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Saturday 11 October 2008
British Voice Association event report by Nicola Harrison
Despite the small numbers – or perhaps because of them – this was an outstanding day in which ideas flowed and all participants were fully engaged and present. This can only have been due to the outstanding quality of the speakers.
Speak the Song, I Prithee...
The day began with Peter Carey's progressive warm-ups. These used aspects of physical movement to embody the voice. Once we had warmed the muscles, we lay on the floor and imagined we had one, then two, and then several mouths around our bodies through which to send sound. This brought about a strong connection between the sound and the whole body. There then followed a range of tongue, lip and consonant exercises to free up the face, jaw and neck muscles.
Now thoroughly warmed up, we moved on to the text; three excerpts from Shakespeare's plays. We each selected our favourite and then 'embodied' the text through quite expansive physical movement. After we had repeated and enacted the excerpts to ourselves several times in different ways, we then presented our excerpt to the group. The effect was striking. By being physically present, we were able to touch the true meaning and atmosphere of the piece.
Then came Singing the Text, where Gillyanne Kayes played us a song without words, and invited us, without giving any context, to guess what the song was about. We did quite well, here, and came up with a variety of interpretations that shed a lot of light on the song.
The next step was to present us with the words of the song – My Own Space (The Act, Ebb and Kander,1977), which we read aloud to get a sense of the shape and meaning. Despite their repetitive nature and seeming simplicity, there were deeper meanings revealed, and a growing sub-text that became even more apparent in the light of the accompaniment.
And so we came to the printed music, where a more complex relationship between the music and the text was revealed. We sang this through several times, each time with more meaning laid bare, and by the end of the session we were finding our own way through timing, breaths and pauses, and revealing our own emotional response to the song.
After lunch came Mel Churcher's take on the fascinating relationship of text to song in Getting Behind the Text. Her years of work helping singers find their speaking voice brought us fresh warm up ideas and exercises that explored new areas of the speaking voice. We found many ways of saying Mary had a little lamb and found that vowels were driven by emotion, while consonants were more will-driven.
Then we looked at a harrowing piece from O what a Lovely War. We shared the reading, each taking a line, and found, through movement, how rhythm and punctuation were used to create drama and emotional intensity. Then we went into character pairs and worked through other texts to explore how different styles of writing put different demands on the speaker. All of these exercises emphasised the very important point that any speaking part must be in the moment. To be real it has to be actual.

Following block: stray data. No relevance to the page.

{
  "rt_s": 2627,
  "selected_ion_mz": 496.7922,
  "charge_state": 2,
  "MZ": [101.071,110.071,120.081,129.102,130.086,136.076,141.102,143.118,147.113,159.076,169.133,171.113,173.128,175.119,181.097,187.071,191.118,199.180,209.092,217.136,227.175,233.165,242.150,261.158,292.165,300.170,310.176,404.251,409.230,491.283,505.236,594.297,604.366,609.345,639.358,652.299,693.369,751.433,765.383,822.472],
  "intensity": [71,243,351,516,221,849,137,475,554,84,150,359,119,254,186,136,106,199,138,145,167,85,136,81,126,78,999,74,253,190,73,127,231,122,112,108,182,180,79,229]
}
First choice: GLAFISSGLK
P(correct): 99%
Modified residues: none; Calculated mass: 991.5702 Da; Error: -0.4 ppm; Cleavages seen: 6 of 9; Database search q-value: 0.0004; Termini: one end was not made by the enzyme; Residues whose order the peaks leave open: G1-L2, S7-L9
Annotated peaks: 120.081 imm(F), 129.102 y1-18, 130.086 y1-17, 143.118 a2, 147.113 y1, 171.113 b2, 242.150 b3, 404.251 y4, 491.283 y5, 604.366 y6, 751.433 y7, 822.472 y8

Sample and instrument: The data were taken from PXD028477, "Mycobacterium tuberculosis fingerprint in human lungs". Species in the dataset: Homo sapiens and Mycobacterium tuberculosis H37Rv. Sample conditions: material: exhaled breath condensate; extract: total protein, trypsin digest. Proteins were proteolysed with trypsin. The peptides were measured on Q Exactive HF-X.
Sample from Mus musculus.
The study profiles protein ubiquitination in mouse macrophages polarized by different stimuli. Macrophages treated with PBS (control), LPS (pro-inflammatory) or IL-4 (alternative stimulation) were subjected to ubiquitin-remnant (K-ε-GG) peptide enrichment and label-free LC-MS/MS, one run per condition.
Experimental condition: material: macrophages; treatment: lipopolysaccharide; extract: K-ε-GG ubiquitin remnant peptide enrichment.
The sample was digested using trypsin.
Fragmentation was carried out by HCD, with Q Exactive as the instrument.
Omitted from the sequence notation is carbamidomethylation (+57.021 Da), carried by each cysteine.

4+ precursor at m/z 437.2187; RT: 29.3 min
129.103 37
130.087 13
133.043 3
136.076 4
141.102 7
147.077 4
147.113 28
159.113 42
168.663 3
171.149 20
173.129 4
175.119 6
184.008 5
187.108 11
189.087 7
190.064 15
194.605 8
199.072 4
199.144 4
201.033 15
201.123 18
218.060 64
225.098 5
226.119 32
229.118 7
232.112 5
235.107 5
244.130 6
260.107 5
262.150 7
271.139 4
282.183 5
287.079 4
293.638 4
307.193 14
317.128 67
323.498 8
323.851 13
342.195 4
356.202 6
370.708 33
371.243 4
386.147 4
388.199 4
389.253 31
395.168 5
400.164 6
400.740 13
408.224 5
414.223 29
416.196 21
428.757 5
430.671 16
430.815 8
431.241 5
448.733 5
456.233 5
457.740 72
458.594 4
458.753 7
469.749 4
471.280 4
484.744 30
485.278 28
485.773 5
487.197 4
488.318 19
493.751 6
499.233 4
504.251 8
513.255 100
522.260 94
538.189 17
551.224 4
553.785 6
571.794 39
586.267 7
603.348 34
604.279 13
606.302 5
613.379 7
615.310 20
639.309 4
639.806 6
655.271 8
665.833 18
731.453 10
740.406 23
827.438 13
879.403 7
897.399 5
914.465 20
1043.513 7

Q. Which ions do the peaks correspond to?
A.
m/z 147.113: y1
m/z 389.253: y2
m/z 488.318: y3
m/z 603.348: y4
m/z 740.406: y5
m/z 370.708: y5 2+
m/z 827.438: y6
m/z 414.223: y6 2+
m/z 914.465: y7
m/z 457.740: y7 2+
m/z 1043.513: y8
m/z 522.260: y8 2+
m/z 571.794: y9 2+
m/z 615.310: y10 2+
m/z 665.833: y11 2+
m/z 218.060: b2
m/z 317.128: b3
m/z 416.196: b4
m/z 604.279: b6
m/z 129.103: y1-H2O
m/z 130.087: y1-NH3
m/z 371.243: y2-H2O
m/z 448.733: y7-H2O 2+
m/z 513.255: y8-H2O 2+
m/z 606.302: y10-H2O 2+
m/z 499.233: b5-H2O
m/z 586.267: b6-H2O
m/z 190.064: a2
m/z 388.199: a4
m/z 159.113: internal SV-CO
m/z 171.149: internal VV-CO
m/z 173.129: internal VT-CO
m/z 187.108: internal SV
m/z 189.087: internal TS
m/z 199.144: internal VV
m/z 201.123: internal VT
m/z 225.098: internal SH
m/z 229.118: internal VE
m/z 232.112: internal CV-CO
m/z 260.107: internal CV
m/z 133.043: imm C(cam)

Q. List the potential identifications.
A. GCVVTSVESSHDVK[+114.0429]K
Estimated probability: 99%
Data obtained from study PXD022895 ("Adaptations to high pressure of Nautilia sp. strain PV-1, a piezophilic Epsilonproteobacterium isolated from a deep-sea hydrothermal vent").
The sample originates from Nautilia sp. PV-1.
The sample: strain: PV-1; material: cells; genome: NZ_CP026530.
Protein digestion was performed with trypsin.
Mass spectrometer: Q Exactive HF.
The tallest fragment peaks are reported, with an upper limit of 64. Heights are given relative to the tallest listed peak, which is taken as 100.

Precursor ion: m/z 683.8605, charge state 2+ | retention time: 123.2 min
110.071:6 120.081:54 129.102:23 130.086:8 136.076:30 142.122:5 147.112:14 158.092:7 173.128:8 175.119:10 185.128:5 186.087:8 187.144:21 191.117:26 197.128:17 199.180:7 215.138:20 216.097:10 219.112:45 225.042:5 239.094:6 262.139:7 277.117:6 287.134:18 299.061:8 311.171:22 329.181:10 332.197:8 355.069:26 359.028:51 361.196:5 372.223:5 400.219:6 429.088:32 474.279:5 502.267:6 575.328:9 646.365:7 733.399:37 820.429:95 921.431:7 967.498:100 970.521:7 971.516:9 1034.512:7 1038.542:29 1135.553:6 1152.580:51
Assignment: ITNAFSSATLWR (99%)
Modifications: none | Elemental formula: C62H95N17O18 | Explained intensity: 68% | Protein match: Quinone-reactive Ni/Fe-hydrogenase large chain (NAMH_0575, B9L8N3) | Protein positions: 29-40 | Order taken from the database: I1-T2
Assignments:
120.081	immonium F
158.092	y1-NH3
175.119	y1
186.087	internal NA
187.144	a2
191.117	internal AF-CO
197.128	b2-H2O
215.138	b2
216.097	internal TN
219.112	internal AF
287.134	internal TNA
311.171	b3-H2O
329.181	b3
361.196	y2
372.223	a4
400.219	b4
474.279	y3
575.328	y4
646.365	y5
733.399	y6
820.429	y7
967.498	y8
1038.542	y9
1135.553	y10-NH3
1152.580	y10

Finally we had great fun with Stuart Barr in Ensemble and Solo Singing in Practice. This took the form of a mock-rehearsal in which we were given two texts to explore – The Ballad of Sweeney Todd (Sweeney Todd, Sondheim, 1979) and Seasons of Love (Rent, Larson, 1996). Most of the session was spent on the splendid prologue to Sweeney Todd, in which each of us took a line – sang it, then spoke it to music and then sang it again. We had to imagine what kind of character we were, to whom we were speaking, what we were telling them and why.
As we chose our roles, it seemed that pretty much everyone wanted to be a prostitute (...don't know what that says about the BVA!), but in the end the roles were equally shared between a landlady, a baker, a flower seller, a prostitute and a pall-bearer (me). Once we got into character, we found that we reacted differently to the news of the Demon Barber's grisley dealings, and as we passed the story between us, we became increasingly absorbed in telling/singing the story.
The second piece was quite different in style and period, introducing simple harmony and unexpected rhythms that proved a bit of a challenge for both actors and singers in different ways.
Sue Anderson closed the session with a debate around the topics of the day. The unanimous verdict was that it had been a tremendous experience, provoking much discussion, a stimulating exchange of ideas, and many thoughts for the future.
Thank you to all involved for bringing us such an outstanding event.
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